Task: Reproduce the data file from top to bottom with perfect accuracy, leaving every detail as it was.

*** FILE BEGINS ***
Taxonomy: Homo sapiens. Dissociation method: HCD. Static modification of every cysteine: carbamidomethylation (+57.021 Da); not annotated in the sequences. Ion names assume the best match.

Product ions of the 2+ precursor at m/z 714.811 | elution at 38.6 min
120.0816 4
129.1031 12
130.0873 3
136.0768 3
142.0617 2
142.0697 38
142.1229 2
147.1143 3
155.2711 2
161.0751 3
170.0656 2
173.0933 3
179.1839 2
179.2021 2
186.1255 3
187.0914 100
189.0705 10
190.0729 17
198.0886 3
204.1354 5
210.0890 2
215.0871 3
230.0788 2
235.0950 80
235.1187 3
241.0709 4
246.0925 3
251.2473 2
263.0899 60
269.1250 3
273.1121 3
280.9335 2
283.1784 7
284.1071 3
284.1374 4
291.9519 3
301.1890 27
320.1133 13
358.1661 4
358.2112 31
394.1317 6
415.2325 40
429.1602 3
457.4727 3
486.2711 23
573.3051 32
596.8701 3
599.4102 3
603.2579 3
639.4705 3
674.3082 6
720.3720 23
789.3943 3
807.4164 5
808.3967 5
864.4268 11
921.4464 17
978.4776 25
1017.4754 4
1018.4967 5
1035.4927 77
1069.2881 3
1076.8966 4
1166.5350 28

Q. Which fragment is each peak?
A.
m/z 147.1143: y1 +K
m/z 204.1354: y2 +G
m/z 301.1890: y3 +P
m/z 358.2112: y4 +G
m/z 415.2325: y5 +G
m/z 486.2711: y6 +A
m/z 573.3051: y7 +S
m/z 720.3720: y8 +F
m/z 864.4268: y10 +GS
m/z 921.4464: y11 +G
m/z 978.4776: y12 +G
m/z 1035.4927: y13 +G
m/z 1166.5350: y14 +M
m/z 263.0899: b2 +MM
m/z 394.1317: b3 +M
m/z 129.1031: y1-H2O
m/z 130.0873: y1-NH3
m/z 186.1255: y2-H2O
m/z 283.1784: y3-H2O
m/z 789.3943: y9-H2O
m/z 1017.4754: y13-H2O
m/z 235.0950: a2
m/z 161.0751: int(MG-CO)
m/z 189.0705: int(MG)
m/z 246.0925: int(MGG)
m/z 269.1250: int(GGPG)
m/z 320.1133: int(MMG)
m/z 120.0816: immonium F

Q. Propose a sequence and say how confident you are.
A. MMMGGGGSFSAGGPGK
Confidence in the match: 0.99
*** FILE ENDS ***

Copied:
Taxonomy: Homo sapiens. Dissociation method: HCD. Static modification of every cysteine: carbamidomethylation (+57.021 Da); not annotated in the sequences. Ion names assume the best match.

Product ions of the 2+ precursor at m/z 714.811 | elution at 38.6 min
120.0816 4
129.1031 12
130.0873 3
136.0768 3
142.0617 2
142.0697 38
142.1229 2
147.1143 3
155.2711 2
161.0751 3
170.0656 2
173.0933 3
179.1839 2
179.2021 2
186.1255 3
187.0914 100
189.0705 10
190.0729 17
198.0886 3
204.1354 5
210.0890 2
215.0871 3
230.0788 2
235.0950 80
235.1187 3
241.0709 4
246.0925 3
251.2473 2
263.0899 60
269.1250 3
273.1121 3
280.9335 2
283.1784 7
284.1071 3
284.1374 4
291.9519 3
301.1890 27
320.1133 13
358.1661 4
358.2112 31
394.1317 6
415.2325 40
429.1602 3
457.4727 3
486.2711 23
573.3051 32
596.8701 3
599.4102 3
603.2579 3
639.4705 3
674.3082 6
720.3720 23
789.3943 3
807.4164 5
808.3967 5
864.4268 11
921.4464 17
978.4776 25
1017.4754 4
1018.4967 5
1035.4927 77
1069.2881 3
1076.8966 4
1166.5350 28

Q. Which fragment is each peak?
A.
m/z 147.1143: y1 +K
m/z 204.1354: y2 +G
m/z 301.1890: y3 +P
m/z 358.2112: y4 +G
m/z 415.2325: y5 +G
m/z 486.2711: y6 +A
m/z 573.3051: y7 +S
m/z 720.3720: y8 +F
m/z 864.4268: y10 +GS
m/z 921.4464: y11 +G
m/z 978.4776: y12 +G
m/z 1035.4927: y13 +G
m/z 1166.5350: y14 +M
m/z 263.0899: b2 +MM
m/z 394.1317: b3 +M
m/z 129.1031: y1-H2O
m/z 130.0873: y1-NH3
m/z 186.1255: y2-H2O
m/z 283.1784: y3-H2O
m/z 789.3943: y9-H2O
m/z 1017.4754: y13-H2O
m/z 235.0950: a2
m/z 161.0751: int(MG-CO)
m/z 189.0705: int(MG)
m/z 246.0925: int(MGG)
m/z 269.1250: int(GGPG)
m/z 320.1133: int(MMG)
m/z 120.0816: immonium F

Q. Propose a sequence and say how confident you are.
A. MMMGGGGSFSAGGPGK
Confidence in the match: 0.99